-- begin drop_and_create_table {{schema_name}}.{{obj_name}}[{{obj_id}}]
IF OBJECT_ID('{{schema_name}}.{{obj_name}}', 'U') IS NOT NULL 
	DROP TABLE {{schema_name}}.{{obj_name}} 

CREATE TABLE {{schema_name}}.{{obj_name}} (
	{{#each columns}}
		[{{column_name}}] {{data_type}}{{data_size}} {{is_nullable}} {{#if column_type_id in (200)}}IDENTITY{{/if}}{{default_value}}{{#unless @last}},{{/unless}}
	{{/each}}
	)


if len('{{#each columns}}{{#if primary_key_sorting}}*{{/if}}{{/each}}') > 0 
	exec sp_executesql N'
		IF NOT EXISTS (SELECT * FROM sys.indexes WHERE name = N''PK_{{schema_name}}_{{obj_name}}_{{obj_id}}'')
		ALTER TABLE {{schema_name}}.{{obj_name}} ADD CONSTRAINT
			PK_{{schema_name}}_{{obj_name}}_{{obj_id}} PRIMARY KEY CLUSTERED 
			(
			{{#each columns}}
				{{#if primary_key_sorting}}
					[{{column_name}}] {{primary_key_sorting}}
					{{#unless @last}},{{/unless}}
				{{/if}}
			{{/each}}
			) 
		'
-- end drop_and_create_table{{schema_name}}.{{obj_name}}[{{obj_id}}]

Handlebars is pretty simple. You can lookup the syntax here Handlebars (handlebarsjs.com). {{<keyword>}} defines a handlebars function. <keyword> can refer to a meta data item. For example schema_name or obj_name. The template is always parsed using the scope of exactly one object in the object tree. You can also refer to the previous and next objects. (e.g. the previous of a latest view is the corresponding table). Functions are prefixed with #, for example conditional statements: #if or iteration: #each. Note that not the complete handlebars language has been implemented in the parser. Please try for yourself, using:

exec dbo.parse_handlebars 'rdw.aw_SalesLT_Customer_his', 'drop_and_create_table'

will give you:

-- begin drop_and_create_table rdw.aw_SalesLT_Customer_his[148]
IF OBJECT_ID('rdw.aw_SalesLT_Customer_his', 'U') IS NOT NULL 
	DROP TABLE rdw.aw_SalesLT_Customer_his 

CREATE TABLE rdw.aw_SalesLT_Customer_his (
	
		[aw_saleslt_customer_his_sid] int NOT NULL IDENTITY,
		[_eff_dt] datetime NOT NULL ,
		[_delete_dt] datetime NULL ,
		[CustomerID] int NOT NULL ,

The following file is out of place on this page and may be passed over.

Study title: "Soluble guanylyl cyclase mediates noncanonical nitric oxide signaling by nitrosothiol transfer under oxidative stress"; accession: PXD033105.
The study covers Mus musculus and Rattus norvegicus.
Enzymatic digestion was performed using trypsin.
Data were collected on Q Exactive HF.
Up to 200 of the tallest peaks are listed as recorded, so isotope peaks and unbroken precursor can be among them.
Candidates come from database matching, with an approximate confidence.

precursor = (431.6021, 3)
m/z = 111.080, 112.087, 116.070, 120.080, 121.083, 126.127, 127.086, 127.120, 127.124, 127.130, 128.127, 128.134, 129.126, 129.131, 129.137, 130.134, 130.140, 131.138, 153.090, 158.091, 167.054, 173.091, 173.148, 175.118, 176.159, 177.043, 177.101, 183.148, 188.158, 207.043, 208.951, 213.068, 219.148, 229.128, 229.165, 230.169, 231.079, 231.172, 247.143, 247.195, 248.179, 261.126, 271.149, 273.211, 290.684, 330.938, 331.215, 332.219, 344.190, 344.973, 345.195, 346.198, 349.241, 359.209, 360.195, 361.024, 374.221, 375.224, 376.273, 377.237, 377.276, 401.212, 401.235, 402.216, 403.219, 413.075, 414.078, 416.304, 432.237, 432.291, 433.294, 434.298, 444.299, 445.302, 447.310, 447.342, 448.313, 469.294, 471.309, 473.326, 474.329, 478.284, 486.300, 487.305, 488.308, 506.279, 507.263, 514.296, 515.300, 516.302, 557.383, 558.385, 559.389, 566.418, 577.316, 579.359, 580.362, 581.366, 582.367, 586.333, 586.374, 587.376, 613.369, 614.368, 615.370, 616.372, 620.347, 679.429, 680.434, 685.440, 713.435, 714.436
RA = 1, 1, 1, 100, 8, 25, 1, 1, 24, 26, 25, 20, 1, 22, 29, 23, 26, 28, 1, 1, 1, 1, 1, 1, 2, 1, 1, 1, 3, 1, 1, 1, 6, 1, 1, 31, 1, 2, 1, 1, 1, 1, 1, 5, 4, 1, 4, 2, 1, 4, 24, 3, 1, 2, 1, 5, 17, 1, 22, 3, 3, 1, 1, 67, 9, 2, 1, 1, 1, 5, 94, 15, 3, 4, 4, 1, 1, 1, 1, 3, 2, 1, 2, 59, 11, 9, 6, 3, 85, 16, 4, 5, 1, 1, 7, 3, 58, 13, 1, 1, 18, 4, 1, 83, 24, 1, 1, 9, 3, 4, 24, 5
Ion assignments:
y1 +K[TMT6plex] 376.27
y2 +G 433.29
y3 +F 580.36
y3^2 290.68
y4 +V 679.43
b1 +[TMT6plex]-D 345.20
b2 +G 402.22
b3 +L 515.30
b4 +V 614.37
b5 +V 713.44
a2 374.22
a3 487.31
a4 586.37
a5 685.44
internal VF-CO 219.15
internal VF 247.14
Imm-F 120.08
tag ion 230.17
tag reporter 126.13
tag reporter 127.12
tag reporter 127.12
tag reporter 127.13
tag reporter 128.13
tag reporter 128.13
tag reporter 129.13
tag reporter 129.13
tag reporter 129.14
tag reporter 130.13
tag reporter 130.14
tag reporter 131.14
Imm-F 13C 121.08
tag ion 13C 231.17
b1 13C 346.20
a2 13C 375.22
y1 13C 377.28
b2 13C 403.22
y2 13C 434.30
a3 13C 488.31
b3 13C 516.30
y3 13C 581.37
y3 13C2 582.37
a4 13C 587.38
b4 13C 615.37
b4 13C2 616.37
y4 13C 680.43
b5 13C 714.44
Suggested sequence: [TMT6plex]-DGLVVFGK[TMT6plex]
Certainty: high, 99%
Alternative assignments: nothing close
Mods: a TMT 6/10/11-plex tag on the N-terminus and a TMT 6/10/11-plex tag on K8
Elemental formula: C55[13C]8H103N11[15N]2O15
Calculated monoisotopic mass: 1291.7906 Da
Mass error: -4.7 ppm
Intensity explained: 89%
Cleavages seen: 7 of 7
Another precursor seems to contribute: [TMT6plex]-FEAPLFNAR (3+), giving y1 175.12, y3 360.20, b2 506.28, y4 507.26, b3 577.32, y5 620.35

[NameStyle] bit NULL ,
		[Title] nvarchar(8) NULL ,
		[FirstName] nvarchar(50) NULL ,
		[MiddleName] nvarchar(50) NULL ,
		[LastName] nvarchar(50) NULL ,
		[Suffix] nvarchar(10) NULL ,
		[CompanyName] nvarchar(128) NULL ,
		[SalesPerson] nvarchar(256) NULL ,
		[EmailAddress] nvarchar(50) NOT NULL ,
		[Phone] nvarchar(25) NULL ,
		[PasswordHash] varchar(128) NULL ,
		[PasswordSalt] varchar(10) NULL ,
		[rowguid] uniqueidentifier NOT NULL ,
		[ModifiedDate] datetime NULL ,
		[_transfer_id] int NOT NULL ,
		[_record_dt] datetime NOT NULL  DEFAULT ((getdate())),
		[_record_user] sysname NOT NULL  DEFAULT ((suser_sname())))


if len('**') > 0 
	exec sp_executesql N'
		IF NOT EXISTS (SELECT * FROM sys.indexes WHERE name = N''PK_rdw_aw_SalesLT_Customer_his_148'')
		ALTER TABLE rdw.aw_SalesLT_Customer_his ADD CONSTRAINT
			PK_rdw_aw_SalesLT_Customer_his_148 PRIMARY KEY CLUSTERED 
			(
			
					[aw_saleslt_customer_his_sid] DESC
					,
					[_eff_dt] DESC
					
			) 
		'
-- end drop_and_create_tablerdw.aw_SalesLT_Customer_his[148]

  • exec_create_table_ddl. this simply executes the generated SQL.

6.1.2 ddl latest views

The historization technique including latest views is borrowed from anchor modelling . In short you only have to add an effective date time stamp and you only have to insert records. Never delete or update anything. Most of the time you need the most recent version of a record. For your convenience we create a latest view that always returns this current version of a record. A descending primary key on effective date time ensures good performance.

The next pipeline is called pl_rdw_aw_ddl_latest_views. This pipeline has almost the same setup as the previous pipeline, except that we will not be creating tables, but views in this case. Please have a look at the table static.Template to look at the different templates:

-- begin {{template_name}} {{schema_name}}.{{obj_name}}[{{obj_id}}]  

DROP VIEW IF EXISTS {{schema_name}}.[{{obj_name}}]

exec sp_executesql N'
CREATE VIEW {{schema_name}}.[{{obj_name}}] AS 
SELECT 
{{#each columns}}
	[{{column_name}}]{{#unless @last}},{{/unless}}
{{/each}}
FROM {{src_schema_name}}.[{{src_obj_name}}] h
WHERE h._delete_dt is null  -- do not show deleted records in latest view
and h._eff_dt = ( 
		select max(_eff_dt) max_eff_dt
		FROM {{src_schema_name}}.[{{src_obj_name}}] latest
		where 
		{{#each columns}}
		{{#if column_type_id in (100)}}
			h.[{{column_name}}] = latest.[{{column_name}}]{{#unless @last}}AND{{/unless}}
		{{/if}}
		{{/each}}
	) 
'
-- end {{template_name}} {{schema_name}}.{{obj_name}}[{{obj_id}}]  

Note

DDL pipelines only need to run in our development environment. All other environments receive their ddl changes using the release mechanism. Of course, you need to do a schema compare with Visual studio to get your ddl changes in your database project and under version control (git).

6.3 RDW ETL

The final step is to load the data from staging into the RDW layer. When the DDL part is done, the loading is pretty straight forward: